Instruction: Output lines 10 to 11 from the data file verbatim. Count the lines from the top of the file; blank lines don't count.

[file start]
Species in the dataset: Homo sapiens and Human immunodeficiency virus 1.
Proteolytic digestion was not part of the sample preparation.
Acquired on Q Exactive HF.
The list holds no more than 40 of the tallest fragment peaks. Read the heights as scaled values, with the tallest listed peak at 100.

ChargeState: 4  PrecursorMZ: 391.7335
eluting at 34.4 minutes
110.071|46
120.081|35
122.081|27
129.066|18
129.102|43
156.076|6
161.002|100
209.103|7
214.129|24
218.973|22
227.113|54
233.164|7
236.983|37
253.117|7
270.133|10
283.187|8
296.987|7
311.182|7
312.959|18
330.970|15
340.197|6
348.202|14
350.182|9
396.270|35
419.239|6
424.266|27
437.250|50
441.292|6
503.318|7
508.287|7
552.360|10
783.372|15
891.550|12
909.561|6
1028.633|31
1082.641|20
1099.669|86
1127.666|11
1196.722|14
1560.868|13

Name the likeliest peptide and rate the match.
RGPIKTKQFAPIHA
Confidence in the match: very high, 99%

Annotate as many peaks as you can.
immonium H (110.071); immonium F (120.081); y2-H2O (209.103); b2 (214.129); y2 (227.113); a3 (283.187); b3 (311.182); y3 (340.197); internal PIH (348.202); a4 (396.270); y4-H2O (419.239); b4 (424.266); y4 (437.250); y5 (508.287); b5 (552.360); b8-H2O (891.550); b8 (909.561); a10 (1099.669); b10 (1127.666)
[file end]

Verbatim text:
129.066|18
129.102|43